By Edward Nawotka
There has been an outpouring of support for the victims of the recent earthquake in Haiti by members of the publishing community, from fundraisers to direct donations. That being said, there’s always more that can be done. Our lead article today discusses the rise of what author Gabriel Levinson calls “cause publishing,” in which the proceeds of a publication are in turn donated back to the very subject the book concerns. He cites numerous examples, including What is the What? and Zeitoun, both from McSweeney’s.
So far, TIME /Time Inc. is planning a book entitled Haiti, sourced from its own reporting, with $75,000 from its sales to go to Haitian relief efforts. And in the UK, poets organized their own fundraiser, writing original work for the event, which may eventually be collected.
This got me thinking that the publishing community could and should put together a “quickie” literary anthology to benefit Haitian refugees. If it were done as an e-book, it could be done in a relatively short period, and if authors and publishers donate the content — ideally concerning Haiti or Haitians — as well as editorial and design services, the overhead could be kept to a minimum. The book could then be sold online with proceeds going to relevant charities.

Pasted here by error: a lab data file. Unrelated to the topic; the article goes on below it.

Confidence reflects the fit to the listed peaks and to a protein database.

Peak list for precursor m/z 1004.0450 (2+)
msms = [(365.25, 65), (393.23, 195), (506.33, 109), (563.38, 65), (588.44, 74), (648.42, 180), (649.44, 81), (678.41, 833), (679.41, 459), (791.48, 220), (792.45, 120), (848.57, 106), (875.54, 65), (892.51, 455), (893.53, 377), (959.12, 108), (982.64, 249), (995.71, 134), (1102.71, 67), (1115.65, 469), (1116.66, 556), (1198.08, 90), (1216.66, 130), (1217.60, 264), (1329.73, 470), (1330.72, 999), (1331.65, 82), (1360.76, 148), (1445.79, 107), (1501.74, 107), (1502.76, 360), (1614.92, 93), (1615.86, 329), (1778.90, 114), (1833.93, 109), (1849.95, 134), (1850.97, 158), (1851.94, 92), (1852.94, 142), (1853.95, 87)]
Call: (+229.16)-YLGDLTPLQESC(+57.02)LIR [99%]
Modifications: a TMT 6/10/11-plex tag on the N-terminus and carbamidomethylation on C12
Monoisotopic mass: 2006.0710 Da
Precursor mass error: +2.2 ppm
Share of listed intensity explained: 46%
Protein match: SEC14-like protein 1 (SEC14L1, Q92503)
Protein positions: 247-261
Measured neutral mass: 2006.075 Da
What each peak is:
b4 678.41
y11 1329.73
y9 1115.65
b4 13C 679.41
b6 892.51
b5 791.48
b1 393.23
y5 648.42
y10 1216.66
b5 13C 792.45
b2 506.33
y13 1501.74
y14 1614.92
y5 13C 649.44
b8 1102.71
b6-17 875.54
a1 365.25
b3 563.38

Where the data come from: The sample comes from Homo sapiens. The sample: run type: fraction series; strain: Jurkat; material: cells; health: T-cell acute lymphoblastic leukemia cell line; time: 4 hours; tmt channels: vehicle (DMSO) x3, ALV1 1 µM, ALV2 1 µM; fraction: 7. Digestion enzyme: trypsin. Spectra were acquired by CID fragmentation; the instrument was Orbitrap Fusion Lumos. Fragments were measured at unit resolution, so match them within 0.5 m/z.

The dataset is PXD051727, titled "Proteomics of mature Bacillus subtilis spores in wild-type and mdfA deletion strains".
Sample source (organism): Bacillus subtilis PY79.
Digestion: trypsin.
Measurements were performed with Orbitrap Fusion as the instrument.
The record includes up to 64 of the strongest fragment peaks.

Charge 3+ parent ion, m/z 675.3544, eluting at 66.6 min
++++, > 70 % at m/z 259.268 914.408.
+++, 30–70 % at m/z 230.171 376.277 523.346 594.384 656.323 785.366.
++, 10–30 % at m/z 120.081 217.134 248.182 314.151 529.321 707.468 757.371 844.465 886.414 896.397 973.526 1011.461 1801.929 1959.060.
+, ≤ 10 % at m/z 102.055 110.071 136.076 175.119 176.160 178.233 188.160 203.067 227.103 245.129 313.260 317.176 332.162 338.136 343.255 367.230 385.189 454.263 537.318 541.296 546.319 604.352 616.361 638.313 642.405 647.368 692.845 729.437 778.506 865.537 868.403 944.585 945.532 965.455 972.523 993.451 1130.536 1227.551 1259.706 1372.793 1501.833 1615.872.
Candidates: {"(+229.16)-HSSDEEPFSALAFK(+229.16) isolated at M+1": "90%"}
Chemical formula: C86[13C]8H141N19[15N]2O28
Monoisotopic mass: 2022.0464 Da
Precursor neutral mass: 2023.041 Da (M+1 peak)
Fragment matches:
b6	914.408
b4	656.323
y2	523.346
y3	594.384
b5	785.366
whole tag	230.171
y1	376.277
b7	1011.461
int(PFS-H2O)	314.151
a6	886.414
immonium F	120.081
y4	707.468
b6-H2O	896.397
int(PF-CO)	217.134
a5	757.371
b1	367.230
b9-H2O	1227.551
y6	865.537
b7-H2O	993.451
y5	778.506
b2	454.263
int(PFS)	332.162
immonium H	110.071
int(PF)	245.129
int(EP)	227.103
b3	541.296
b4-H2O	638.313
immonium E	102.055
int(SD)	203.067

It would not only be something righteous, but considering the fascinating work that has been written about Haiti, instructive and interesting for readers as well. The content could include previously published pieces, both fiction and nonfiction about the nation, as well as original reporting from the earthquake. An even more intriguing idea — and one that would require a bit more effort — would be to compile an anthology of original “loydans” — a Haitian genre of miniature stories, or “dwarf-sized sagas,” — that were a specialty of the late PEN Haiti founder George Anglade, who died in the quake.
Are there any takers? If you’re interested in pursuing such a project and willing to donate time and/or content and/or expertise, let us know via the comments below or Twitter using hashtag #ppdiscuss.